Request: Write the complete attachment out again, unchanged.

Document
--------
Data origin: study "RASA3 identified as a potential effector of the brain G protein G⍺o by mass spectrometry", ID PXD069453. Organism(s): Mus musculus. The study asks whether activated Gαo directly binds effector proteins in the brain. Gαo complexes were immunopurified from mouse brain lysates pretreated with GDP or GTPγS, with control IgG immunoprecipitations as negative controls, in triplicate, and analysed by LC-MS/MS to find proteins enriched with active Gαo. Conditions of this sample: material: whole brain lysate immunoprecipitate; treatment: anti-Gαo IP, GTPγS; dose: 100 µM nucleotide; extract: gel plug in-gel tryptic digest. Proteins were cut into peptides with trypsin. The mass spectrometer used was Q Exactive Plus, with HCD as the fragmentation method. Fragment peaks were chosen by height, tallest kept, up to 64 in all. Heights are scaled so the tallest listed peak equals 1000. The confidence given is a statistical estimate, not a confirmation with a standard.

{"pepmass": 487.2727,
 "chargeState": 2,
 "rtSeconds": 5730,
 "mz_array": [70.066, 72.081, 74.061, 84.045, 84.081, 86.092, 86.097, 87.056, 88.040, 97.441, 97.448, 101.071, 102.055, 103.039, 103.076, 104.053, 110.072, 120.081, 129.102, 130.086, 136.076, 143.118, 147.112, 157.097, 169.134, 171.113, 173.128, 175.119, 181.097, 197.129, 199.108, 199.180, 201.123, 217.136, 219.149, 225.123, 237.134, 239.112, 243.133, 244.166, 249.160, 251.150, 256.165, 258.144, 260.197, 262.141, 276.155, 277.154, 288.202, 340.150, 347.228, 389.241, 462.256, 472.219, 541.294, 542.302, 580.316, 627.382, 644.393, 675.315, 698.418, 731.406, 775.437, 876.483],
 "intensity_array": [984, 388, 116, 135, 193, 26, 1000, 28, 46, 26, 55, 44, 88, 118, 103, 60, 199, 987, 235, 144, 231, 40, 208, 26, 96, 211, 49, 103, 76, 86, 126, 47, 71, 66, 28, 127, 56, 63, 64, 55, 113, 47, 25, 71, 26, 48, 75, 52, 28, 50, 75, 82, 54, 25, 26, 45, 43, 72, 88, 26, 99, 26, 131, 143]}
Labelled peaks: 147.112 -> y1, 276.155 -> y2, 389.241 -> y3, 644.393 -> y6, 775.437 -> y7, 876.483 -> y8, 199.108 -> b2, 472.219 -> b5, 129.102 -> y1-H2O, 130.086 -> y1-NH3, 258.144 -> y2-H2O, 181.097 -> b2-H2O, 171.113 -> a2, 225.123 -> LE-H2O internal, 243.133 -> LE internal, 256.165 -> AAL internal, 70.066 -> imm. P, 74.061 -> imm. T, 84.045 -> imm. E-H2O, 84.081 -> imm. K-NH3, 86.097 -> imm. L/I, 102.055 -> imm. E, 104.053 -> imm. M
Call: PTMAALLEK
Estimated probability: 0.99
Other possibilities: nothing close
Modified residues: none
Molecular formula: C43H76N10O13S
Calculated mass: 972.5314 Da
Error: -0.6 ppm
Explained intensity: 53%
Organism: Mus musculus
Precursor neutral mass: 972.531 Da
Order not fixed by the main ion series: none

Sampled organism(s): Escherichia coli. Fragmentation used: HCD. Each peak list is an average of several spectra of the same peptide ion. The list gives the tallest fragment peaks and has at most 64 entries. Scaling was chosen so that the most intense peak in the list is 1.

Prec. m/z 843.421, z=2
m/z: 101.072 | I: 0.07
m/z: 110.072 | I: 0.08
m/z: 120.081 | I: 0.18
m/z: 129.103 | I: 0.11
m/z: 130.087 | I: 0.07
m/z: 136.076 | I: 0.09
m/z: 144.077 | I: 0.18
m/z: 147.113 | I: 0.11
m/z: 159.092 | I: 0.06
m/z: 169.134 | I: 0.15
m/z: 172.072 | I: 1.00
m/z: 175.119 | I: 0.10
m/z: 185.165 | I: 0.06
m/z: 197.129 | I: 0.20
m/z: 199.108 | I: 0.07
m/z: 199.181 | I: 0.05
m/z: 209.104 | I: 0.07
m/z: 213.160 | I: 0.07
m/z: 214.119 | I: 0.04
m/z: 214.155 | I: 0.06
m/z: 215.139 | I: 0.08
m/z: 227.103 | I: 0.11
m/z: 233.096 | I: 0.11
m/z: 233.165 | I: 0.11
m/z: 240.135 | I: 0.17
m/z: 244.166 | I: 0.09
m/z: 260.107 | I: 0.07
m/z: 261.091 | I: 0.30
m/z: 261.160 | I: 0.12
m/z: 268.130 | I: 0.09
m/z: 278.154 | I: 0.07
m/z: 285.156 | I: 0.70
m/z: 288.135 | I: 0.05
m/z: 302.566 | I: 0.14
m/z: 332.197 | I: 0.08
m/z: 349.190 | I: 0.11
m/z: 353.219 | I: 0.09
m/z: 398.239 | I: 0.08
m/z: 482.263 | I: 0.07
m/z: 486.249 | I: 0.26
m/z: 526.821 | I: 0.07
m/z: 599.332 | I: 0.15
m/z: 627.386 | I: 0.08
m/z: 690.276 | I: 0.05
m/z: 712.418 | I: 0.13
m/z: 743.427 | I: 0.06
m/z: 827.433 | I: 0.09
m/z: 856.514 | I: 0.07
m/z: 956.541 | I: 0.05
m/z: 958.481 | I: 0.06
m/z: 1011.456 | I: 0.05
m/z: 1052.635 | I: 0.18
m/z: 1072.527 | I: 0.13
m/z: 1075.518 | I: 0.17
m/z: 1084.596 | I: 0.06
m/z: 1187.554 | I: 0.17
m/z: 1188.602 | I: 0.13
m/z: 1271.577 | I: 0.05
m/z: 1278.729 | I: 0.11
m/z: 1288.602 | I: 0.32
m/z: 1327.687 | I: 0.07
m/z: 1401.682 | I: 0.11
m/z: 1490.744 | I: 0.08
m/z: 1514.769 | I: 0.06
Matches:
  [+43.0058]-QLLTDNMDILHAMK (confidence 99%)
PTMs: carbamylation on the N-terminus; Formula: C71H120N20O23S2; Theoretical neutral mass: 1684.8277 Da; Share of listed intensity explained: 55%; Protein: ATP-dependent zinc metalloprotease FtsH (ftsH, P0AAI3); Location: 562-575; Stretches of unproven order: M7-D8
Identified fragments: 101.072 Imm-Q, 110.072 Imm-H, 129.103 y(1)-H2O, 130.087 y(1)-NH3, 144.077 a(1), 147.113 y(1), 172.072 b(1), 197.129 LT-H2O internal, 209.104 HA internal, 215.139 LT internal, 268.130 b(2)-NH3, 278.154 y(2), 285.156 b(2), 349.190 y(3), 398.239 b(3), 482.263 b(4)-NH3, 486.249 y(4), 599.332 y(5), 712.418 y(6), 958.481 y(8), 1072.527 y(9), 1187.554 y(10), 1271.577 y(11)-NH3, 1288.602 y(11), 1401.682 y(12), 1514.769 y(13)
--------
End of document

Data origin: study "RASA3 identified as a potential effector of the brain G protein G⍺o by mass spectrometry", ID PXD069453. Organism(s): Mus musculus. The study asks whether activated Gαo directly binds effector proteins in the brain. Gαo complexes were immunopurified from mouse brain lysates pretreated with GDP or GTPγS, with control IgG immunoprecipitations as negative controls, in triplicate, and analysed by LC-MS/MS to find proteins enriched with active Gαo. Conditions of this sample: material: whole brain lysate immunoprecipitate; treatment: anti-Gαo IP, GTPγS; dose: 100 µM nucleotide; extract: gel plug in-gel tryptic digest. Proteins were cut into peptides with trypsin. The mass spectrometer used was Q Exactive Plus, with HCD as the fragmentation method. Fragment peaks were chosen by height, tallest kept, up to 64 in all. Heights are scaled so the tallest listed peak equals 1000. The confidence given is a statistical estimate, not a confirmation with a standard.

{"pepmass": 487.2727,
 "chargeState": 2,
 "rtSeconds": 5730,
 "mz_array": [70.066, 72.081, 74.061, 84.045, 84.081, 86.092, 86.097, 87.056, 88.040, 97.441, 97.448, 101.071, 102.055, 103.039, 103.076, 104.053, 110.072, 120.081, 129.102, 130.086, 136.076, 143.118, 147.112, 157.097, 169.134, 171.113, 173.128, 175.119, 181.097, 197.129, 199.108, 199.180, 201.123, 217.136, 219.149, 225.123, 237.134, 239.112, 243.133, 244.166, 249.160, 251.150, 256.165, 258.144, 260.197, 262.141, 276.155, 277.154, 288.202, 340.150, 347.228, 389.241, 462.256, 472.219, 541.294, 542.302, 580.316, 627.382, 644.393, 675.315, 698.418, 731.406, 775.437, 876.483],
 "intensity_array": [984, 388, 116, 135, 193, 26, 1000, 28, 46, 26, 55, 44, 88, 118, 103, 60, 199, 987, 235, 144, 231, 40, 208, 26, 96, 211, 49, 103, 76, 86, 126, 47, 71, 66, 28, 127, 56, 63, 64, 55, 113, 47, 25, 71, 26, 48, 75, 52, 28, 50, 75, 82, 54, 25, 26, 45, 43, 72, 88, 26, 99, 26, 131, 143]}
Labelled peaks: 147.112 -> y1, 276.155 -> y2, 389.241 -> y3, 644.393 -> y6, 775.437 -> y7, 876.483 -> y8, 199.108 -> b2, 472.219 -> b5, 129.102 -> y1-H2O, 130.086 -> y1-NH3, 258.144 -> y2-H2O, 181.097 -> b2-H2O, 171.113 -> a2, 225.123 -> LE-H2O internal, 243.133 -> LE internal, 256.165 -> AAL internal, 70.066 -> imm. P, 74.061 -> imm. T, 84.045 -> imm. E-H2O, 84.081 -> imm. K-NH3, 86.097 -> imm. L/I, 102.055 -> imm. E, 104.053 -> imm. M
Call: PTMAALLEK
Estimated probability: 0.99
Other possibilities: nothing close
Modified residues: none
Molecular formula: C43H76N10O13S
Calculated mass: 972.5314 Da
Error: -0.6 ppm
Explained intensity: 53%
Organism: Mus musculus
Precursor neutral mass: 972.531 Da
Order not fixed by the main ion series: none

Sampled organism(s): Escherichia coli. Fragmentation used: HCD. Each peak list is an average of several spectra of the same peptide ion. The list gives the tallest fragment peaks and has at most 64 entries. Scaling was chosen so that the most intense peak in the list is 1.

Prec. m/z 843.421, z=2
m/z: 101.072 | I: 0.07
m/z: 110.072 | I: 0.08
m/z: 120.081 | I: 0.18
m/z: 129.103 | I: 0.11
m/z: 130.087 | I: 0.07
m/z: 136.076 | I: 0.09
m/z: 144.077 | I: 0.18
m/z: 147.113 | I: 0.11
m/z: 159.092 | I: 0.06
m/z: 169.134 | I: 0.15
m/z: 172.072 | I: 1.00
m/z: 175.119 | I: 0.10
m/z: 185.165 | I: 0.06
m/z: 197.129 | I: 0.20
m/z: 199.108 | I: 0.07
m/z: 199.181 | I: 0.05
m/z: 209.104 | I: 0.07
m/z: 213.160 | I: 0.07
m/z: 214.119 | I: 0.04
m/z: 214.155 | I: 0.06
m/z: 215.139 | I: 0.08
m/z: 227.103 | I: 0.11
m/z: 233.096 | I: 0.11
m/z: 233.165 | I: 0.11
m/z: 240.135 | I: 0.17
m/z: 244.166 | I: 0.09
m/z: 260.107 | I: 0.07
m/z: 261.091 | I: 0.30
m/z: 261.160 | I: 0.12
m/z: 268.130 | I: 0.09
m/z: 278.154 | I: 0.07
m/z: 285.156 | I: 0.70
m/z: 288.135 | I: 0.05
m/z: 302.566 | I: 0.14
m/z: 332.197 | I: 0.08
m/z: 349.190 | I: 0.11
m/z: 353.219 | I: 0.09
m/z: 398.239 | I: 0.08
m/z: 482.263 | I: 0.07
m/z: 486.249 | I: 0.26
m/z: 526.821 | I: 0.07
m/z: 599.332 | I: 0.15
m/z: 627.386 | I: 0.08
m/z: 690.276 | I: 0.05
m/z: 712.418 | I: 0.13
m/z: 743.427 | I: 0.06
m/z: 827.433 | I: 0.09
m/z: 856.514 | I: 0.07
m/z: 956.541 | I: 0.05
m/z: 958.481 | I: 0.06
m/z: 1011.456 | I: 0.05
m/z: 1052.635 | I: 0.18
m/z: 1072.527 | I: 0.13
m/z: 1075.518 | I: 0.17
m/z: 1084.596 | I: 0.06
m/z: 1187.554 | I: 0.17
m/z: 1188.602 | I: 0.13
m/z: 1271.577 | I: 0.05
m/z: 1278.729 | I: 0.11
m/z: 1288.602 | I: 0.32
m/z: 1327.687 | I: 0.07
m/z: 1401.682 | I: 0.11
m/z: 1490.744 | I: 0.08
m/z: 1514.769 | I: 0.06
Matches:
  [+43.0058]-QLLTDNMDILHAMK (confidence 99%)
PTMs: carbamylation on the N-terminus; Formula: C71H120N20O23S2; Theoretical neutral mass: 1684.8277 Da; Share of listed intensity explained: 55%; Protein: ATP-dependent zinc metalloprotease FtsH (ftsH, P0AAI3); Location: 562-575; Stretches of unproven order: M7-D8
Identified fragments: 101.072 Imm-Q, 110.072 Imm-H, 129.103 y(1)-H2O, 130.087 y(1)-NH3, 144.077 a(1), 147.113 y(1), 172.072 b(1), 197.129 LT-H2O internal, 209.104 HA internal, 215.139 LT internal, 268.130 b(2)-NH3, 278.154 y(2), 285.156 b(2), 349.190 y(3), 398.239 b(3), 482.263 b(4)-NH3, 486.249 y(4), 599.332 y(5), 712.418 y(6), 958.481 y(8), 1072.527 y(9), 1187.554 y(10), 1271.577 y(11)-NH3, 1288.602 y(11), 1401.682 y(12), 1514.769 y(13)